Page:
Father's Day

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Blog entry by Kent Shepherd posted 06-23-2009 12:54 AM 1273 reads 0 times favorited 7 comments Add to Favorites Watch

Yesterday, as we celebrated Father’s Day, I naturally thought of my dad who passed away over four years ago. As I stated in my profile, I grew up working with him in the shutter shop that he started in the early 60’s.
Probably the most valuable thing I learned from him was a strong work ethic. He was raised in a much different society than we have today. People were acutally expected to work for what they had. He bought out an existing business, and poured everthing he had into it. He was not the best craftsman in the world by the standards I see here on Lumberjocks, but sure did a good job at what he knew. I began working with him at a very early age, and would not trade that experience for anything. Looking back, the confidence he instilled in me was incredible. I guess he saw something in me that screamed WOODWORKER. Yet he never really pushed for that to happen, although he sure gave me a lot of opportunities. I don’t know if he really knew I would follow him in the shop, but I’m sure he hoped I would.

I’ll never forget the day I came to work after school my senior year in high school. I had worked part time for a guy refinishing furniture. He had got in financial trouble and sold out to my dad. Long story short, he skipped town with a lot of work on the books. Dad offered me the business, which I took. Keep in mind I was 17 years old. I really relate to the little birds when they get kicked out of the nest, and are expected to fly. Probably not the easiest way to learn, but boy did I learn!

Because of his influence, I thought pretty much anything was possible. Just try to tell me now something can’t be done. Though I have experienced more failures than I care to admit, I think I have always learned from them.

I realize not everyone had a great relationship with their father, but try to see the good where you can. My dad was not perfect, but I wouldn’t trade him for anyone else. Sometimes working with him absolutely drove me up the wall, but I do miss him.

I know this is a woodworking site, but to me this is the essence of my woodworking. So much of who I am in my ability is who he was and what I learned from him, and several other guys like him in my life. I am interested in who influenced you in your woodworking journey. If not for those experiences, none of us would have all these cool projects to share.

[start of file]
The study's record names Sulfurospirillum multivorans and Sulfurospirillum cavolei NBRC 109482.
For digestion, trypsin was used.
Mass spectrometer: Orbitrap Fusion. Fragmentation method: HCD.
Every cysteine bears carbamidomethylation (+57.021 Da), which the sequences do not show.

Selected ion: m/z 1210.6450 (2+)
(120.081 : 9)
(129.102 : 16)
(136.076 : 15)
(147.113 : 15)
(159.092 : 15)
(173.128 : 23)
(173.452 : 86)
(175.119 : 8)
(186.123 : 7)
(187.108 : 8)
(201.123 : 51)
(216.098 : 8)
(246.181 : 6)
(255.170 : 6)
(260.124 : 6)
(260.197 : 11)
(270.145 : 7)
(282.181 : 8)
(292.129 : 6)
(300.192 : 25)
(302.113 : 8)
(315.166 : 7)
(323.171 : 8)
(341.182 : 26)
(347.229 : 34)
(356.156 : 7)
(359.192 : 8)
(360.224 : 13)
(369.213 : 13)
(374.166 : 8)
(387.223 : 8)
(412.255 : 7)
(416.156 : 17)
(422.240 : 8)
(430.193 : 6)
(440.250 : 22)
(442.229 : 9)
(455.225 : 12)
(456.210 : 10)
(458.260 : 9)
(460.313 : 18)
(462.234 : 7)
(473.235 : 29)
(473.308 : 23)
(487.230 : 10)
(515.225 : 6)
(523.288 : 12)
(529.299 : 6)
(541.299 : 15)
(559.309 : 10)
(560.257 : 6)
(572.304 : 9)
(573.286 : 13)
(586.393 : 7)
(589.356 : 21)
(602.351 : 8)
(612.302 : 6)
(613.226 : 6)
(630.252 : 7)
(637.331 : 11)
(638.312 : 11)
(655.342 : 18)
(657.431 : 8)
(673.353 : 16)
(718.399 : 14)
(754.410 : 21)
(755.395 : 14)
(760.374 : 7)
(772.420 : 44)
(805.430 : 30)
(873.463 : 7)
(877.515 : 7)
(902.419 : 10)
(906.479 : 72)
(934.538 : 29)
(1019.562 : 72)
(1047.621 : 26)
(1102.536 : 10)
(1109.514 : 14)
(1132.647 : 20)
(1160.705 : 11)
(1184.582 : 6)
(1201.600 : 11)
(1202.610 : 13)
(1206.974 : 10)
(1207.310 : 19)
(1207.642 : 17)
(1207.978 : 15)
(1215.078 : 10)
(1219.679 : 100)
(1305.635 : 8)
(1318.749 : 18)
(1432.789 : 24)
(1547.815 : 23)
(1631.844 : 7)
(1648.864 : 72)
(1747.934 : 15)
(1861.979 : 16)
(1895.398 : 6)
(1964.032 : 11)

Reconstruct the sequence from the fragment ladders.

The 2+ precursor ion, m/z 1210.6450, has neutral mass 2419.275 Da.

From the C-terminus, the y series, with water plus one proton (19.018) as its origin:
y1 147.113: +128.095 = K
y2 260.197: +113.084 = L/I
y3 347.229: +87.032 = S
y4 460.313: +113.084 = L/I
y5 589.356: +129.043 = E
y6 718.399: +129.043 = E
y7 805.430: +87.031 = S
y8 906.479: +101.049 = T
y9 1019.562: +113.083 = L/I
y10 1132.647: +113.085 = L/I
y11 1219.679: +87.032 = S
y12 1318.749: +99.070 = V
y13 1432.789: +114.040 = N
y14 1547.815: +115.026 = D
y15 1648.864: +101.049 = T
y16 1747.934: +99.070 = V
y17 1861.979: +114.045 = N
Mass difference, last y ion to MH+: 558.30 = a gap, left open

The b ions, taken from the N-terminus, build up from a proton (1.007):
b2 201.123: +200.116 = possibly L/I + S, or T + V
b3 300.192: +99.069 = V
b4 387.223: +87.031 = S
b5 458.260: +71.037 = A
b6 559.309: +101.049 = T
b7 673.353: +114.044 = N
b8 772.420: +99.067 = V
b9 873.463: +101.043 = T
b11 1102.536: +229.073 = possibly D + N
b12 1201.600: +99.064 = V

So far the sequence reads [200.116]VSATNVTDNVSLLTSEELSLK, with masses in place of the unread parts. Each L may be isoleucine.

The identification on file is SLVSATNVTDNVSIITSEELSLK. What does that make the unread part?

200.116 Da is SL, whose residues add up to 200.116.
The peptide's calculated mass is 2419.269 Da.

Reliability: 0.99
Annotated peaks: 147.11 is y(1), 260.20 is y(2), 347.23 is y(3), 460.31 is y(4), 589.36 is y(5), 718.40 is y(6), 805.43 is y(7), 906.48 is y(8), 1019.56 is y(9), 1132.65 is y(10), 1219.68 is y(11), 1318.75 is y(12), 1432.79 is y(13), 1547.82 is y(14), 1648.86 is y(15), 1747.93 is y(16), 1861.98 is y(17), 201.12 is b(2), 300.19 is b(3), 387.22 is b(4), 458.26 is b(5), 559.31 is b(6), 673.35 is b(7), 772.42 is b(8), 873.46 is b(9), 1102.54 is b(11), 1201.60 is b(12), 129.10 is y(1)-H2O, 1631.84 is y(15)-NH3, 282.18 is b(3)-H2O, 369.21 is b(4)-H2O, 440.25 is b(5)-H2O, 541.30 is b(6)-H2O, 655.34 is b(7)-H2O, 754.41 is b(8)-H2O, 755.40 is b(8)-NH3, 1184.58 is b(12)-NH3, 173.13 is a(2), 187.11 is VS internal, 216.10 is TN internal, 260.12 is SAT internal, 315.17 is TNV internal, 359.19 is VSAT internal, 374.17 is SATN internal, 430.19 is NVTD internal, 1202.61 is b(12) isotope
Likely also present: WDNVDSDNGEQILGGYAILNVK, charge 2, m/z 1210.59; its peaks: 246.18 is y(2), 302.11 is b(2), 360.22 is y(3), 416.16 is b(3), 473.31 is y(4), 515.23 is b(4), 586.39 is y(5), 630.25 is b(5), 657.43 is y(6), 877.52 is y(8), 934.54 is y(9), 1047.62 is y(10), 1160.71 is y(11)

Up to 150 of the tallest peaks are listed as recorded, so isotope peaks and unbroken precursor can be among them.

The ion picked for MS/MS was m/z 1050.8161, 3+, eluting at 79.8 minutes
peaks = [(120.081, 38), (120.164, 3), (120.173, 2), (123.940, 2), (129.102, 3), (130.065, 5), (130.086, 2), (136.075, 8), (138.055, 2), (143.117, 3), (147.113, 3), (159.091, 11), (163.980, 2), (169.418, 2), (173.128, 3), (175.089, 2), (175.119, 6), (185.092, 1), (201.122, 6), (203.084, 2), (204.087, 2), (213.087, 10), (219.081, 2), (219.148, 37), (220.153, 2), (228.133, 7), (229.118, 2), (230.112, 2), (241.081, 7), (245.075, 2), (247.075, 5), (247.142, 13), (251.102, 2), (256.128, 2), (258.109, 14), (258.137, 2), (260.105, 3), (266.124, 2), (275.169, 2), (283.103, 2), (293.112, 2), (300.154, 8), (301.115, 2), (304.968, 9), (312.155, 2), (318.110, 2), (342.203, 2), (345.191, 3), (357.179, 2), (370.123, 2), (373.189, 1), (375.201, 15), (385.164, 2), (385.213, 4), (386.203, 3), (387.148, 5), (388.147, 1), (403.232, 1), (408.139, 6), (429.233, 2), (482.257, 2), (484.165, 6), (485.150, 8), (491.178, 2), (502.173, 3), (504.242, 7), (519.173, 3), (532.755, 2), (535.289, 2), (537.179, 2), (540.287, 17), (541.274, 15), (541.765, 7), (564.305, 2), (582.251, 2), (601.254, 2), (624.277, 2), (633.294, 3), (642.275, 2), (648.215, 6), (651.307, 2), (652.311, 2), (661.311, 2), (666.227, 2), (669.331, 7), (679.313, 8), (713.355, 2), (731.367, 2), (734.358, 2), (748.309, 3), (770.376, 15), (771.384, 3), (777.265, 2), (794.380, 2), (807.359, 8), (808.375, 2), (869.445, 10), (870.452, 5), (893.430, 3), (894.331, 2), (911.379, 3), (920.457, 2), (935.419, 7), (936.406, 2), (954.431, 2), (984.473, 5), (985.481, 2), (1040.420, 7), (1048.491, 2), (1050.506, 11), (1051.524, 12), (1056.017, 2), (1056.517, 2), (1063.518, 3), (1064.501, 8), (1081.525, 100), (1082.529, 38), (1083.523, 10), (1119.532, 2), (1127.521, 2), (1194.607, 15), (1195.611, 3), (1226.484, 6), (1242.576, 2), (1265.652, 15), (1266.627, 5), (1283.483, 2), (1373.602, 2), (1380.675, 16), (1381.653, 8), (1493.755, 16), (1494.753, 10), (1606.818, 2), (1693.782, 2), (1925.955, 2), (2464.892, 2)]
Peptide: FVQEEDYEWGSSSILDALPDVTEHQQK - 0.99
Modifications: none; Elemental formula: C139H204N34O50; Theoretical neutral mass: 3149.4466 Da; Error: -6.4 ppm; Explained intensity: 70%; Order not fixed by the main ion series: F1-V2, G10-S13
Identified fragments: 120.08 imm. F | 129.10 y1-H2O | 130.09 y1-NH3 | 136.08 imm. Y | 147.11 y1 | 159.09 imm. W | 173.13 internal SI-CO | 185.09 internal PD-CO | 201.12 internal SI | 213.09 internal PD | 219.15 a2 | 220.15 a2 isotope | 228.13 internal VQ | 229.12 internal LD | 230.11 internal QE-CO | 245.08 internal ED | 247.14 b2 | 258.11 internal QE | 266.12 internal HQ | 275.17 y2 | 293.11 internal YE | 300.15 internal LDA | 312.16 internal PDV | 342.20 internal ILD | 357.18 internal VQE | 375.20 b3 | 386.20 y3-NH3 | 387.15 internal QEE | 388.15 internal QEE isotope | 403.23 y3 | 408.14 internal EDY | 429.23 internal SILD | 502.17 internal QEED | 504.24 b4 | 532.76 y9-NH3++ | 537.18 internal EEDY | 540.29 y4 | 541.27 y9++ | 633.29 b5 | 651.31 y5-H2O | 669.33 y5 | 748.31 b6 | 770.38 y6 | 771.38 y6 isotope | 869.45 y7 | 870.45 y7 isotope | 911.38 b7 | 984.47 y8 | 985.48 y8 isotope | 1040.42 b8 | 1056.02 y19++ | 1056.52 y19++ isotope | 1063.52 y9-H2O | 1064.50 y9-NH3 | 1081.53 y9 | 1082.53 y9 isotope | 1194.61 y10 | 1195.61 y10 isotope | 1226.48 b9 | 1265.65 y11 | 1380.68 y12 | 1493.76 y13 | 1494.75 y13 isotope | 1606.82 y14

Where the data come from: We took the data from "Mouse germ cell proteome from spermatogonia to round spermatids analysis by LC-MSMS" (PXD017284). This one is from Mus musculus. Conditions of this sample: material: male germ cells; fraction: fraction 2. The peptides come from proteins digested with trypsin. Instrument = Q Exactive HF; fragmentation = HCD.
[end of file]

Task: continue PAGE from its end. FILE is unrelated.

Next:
So I guess in my rambling, this is my tribute to My Dad.


7 comments so far

View Karson's profile


35111 posts in 4367 days

#1 posted 06-23-2009 01:08 AM

Thanks for your tribut.

My father was a farmer turned larbor when farming turned to crap in the 1940’s. He was a handyman and never turned down any challenge. Never had enough money to have someone do it for him and was going to do it himself anyway.

A great teacher.

-- I've been blessed with a father who liked to tinker in wood, and a wife who lets me tinker in wood. Southern Delaware soon moving to Virginia †

View FlWoodRat's profile


732 posts in 3876 days

#2 posted 06-23-2009 01:36 AM

Kent, that was a great ‘rambling’. I too thought of my Dad yesterday. He passed away 24 yrs ago and just this past year, I spent a good bid of time refurbishing some of his old hand planes that he bought new in the late 1920’s and early 30s. When I got his old Stanley Bedrock 606 peeling off ribbons with it’s old “Sweetheart’ iron, I could almost sense him smiling.

Thanks for sharing your story.


-- I love the smell of sawdust in the morning....

View Don K.'s profile

Don K.

1075 posts in 3293 days

#3 posted 06-23-2009 01:41 AM